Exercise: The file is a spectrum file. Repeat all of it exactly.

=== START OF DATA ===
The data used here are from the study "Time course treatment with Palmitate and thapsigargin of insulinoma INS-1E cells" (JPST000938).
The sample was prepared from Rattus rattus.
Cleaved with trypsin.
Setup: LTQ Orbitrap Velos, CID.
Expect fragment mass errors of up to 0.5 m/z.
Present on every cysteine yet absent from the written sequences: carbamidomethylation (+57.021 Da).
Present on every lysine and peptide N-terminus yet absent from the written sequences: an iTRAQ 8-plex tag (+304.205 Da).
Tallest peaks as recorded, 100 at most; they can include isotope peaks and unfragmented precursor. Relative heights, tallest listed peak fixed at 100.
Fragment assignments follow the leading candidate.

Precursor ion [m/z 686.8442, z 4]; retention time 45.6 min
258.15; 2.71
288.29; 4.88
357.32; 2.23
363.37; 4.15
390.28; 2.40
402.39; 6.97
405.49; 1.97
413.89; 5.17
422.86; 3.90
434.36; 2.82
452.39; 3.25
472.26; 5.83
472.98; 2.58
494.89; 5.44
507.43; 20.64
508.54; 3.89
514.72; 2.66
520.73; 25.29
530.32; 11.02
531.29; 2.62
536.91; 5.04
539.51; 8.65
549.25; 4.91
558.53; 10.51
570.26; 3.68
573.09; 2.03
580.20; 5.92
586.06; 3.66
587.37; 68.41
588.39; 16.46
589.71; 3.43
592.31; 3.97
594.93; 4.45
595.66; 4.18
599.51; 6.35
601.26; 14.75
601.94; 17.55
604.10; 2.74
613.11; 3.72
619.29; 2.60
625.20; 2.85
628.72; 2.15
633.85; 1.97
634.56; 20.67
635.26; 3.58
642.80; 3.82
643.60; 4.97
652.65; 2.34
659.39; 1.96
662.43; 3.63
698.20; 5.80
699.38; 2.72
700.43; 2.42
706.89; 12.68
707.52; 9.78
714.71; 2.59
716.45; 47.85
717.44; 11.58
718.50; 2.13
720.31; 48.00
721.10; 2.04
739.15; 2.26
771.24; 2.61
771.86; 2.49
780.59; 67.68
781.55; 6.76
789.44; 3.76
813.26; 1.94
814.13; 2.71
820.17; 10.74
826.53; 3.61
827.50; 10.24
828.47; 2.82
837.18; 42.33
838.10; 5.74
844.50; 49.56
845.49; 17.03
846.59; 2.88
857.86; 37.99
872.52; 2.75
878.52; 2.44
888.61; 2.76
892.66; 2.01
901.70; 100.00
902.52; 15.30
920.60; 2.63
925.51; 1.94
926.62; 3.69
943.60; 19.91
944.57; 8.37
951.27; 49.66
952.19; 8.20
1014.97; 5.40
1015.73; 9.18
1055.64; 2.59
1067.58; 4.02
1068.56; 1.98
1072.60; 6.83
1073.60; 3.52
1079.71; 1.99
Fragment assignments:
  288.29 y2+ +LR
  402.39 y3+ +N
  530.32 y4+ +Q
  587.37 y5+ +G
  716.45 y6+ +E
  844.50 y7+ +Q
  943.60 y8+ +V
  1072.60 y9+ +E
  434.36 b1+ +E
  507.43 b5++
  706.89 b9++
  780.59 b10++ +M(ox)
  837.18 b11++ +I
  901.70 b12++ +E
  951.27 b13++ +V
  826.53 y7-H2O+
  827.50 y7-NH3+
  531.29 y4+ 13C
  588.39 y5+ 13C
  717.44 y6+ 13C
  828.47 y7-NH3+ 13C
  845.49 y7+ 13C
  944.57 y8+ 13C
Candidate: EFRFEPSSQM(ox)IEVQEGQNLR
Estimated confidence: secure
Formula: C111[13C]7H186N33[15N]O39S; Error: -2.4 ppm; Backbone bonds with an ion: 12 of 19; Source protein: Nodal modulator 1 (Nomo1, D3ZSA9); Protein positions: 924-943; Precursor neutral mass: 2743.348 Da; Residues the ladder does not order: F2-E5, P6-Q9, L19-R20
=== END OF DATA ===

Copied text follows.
The data used here are from the study "Time course treatment with Palmitate and thapsigargin of insulinoma INS-1E cells" (JPST000938).
The sample was prepared from Rattus rattus.
Cleaved with trypsin.
Setup: LTQ Orbitrap Velos, CID.
Expect fragment mass errors of up to 0.5 m/z.
Present on every cysteine yet absent from the written sequences: carbamidomethylation (+57.021 Da).
Present on every lysine and peptide N-terminus yet absent from the written sequences: an iTRAQ 8-plex tag (+304.205 Da).
Tallest peaks as recorded, 100 at most; they can include isotope peaks and unfragmented precursor. Relative heights, tallest listed peak fixed at 100.
Fragment assignments follow the leading candidate.

Precursor ion [m/z 686.8442, z 4]; retention time 45.6 min
258.15; 2.71
288.29; 4.88
357.32; 2.23
363.37; 4.15
390.28; 2.40
402.39; 6.97
405.49; 1.97
413.89; 5.17
422.86; 3.90
434.36; 2.82
452.39; 3.25
472.26; 5.83
472.98; 2.58
494.89; 5.44
507.43; 20.64
508.54; 3.89
514.72; 2.66
520.73; 25.29
530.32; 11.02
531.29; 2.62
536.91; 5.04
539.51; 8.65
549.25; 4.91
558.53; 10.51
570.26; 3.68
573.09; 2.03
580.20; 5.92
586.06; 3.66
587.37; 68.41
588.39; 16.46
589.71; 3.43
592.31; 3.97
594.93; 4.45
595.66; 4.18
599.51; 6.35
601.26; 14.75
601.94; 17.55
604.10; 2.74
613.11; 3.72
619.29; 2.60
625.20; 2.85
628.72; 2.15
633.85; 1.97
634.56; 20.67
635.26; 3.58
642.80; 3.82
643.60; 4.97
652.65; 2.34
659.39; 1.96
662.43; 3.63
698.20; 5.80
699.38; 2.72
700.43; 2.42
706.89; 12.68
707.52; 9.78
714.71; 2.59
716.45; 47.85
717.44; 11.58
718.50; 2.13
720.31; 48.00
721.10; 2.04
739.15; 2.26
771.24; 2.61
771.86; 2.49
780.59; 67.68
781.55; 6.76
789.44; 3.76
813.26; 1.94
814.13; 2.71
820.17; 10.74
826.53; 3.61
827.50; 10.24
828.47; 2.82
837.18; 42.33
838.10; 5.74
844.50; 49.56
845.49; 17.03
846.59; 2.88
857.86; 37.99
872.52; 2.75
878.52; 2.44
888.61; 2.76
892.66; 2.01
901.70; 100.00
902.52; 15.30
920.60; 2.63
925.51; 1.94
926.62; 3.69
943.60; 19.91
944.57; 8.37
951.27; 49.66
952.19; 8.20
1014.97; 5.40
1015.73; 9.18
1055.64; 2.59
1067.58; 4.02
1068.56; 1.98
1072.60; 6.83
1073.60; 3.52
1079.71; 1.99
Fragment assignments:
  288.29 y2+ +LR
  402.39 y3+ +N
  530.32 y4+ +Q
  587.37 y5+ +G
  716.45 y6+ +E
  844.50 y7+ +Q
  943.60 y8+ +V
  1072.60 y9+ +E
  434.36 b1+ +E
  507.43 b5++
  706.89 b9++
  780.59 b10++ +M(ox)
  837.18 b11++ +I
  901.70 b12++ +E
  951.27 b13++ +V
  826.53 y7-H2O+
  827.50 y7-NH3+
  531.29 y4+ 13C
  588.39 y5+ 13C
  717.44 y6+ 13C
  828.47 y7-NH3+ 13C
  845.49 y7+ 13C
  944.57 y8+ 13C
Candidate: EFRFEPSSQM(ox)IEVQEGQNLR
Estimated confidence: secure
Formula: C111[13C]7H186N33[15N]O39S; Error: -2.4 ppm; Backbone bonds with an ion: 12 of 19; Source protein: Nodal modulator 1 (Nomo1, D3ZSA9); Protein positions: 924-943; Precursor neutral mass: 2743.348 Da; Residues the ladder does not order: F2-E5, P6-Q9, L19-R20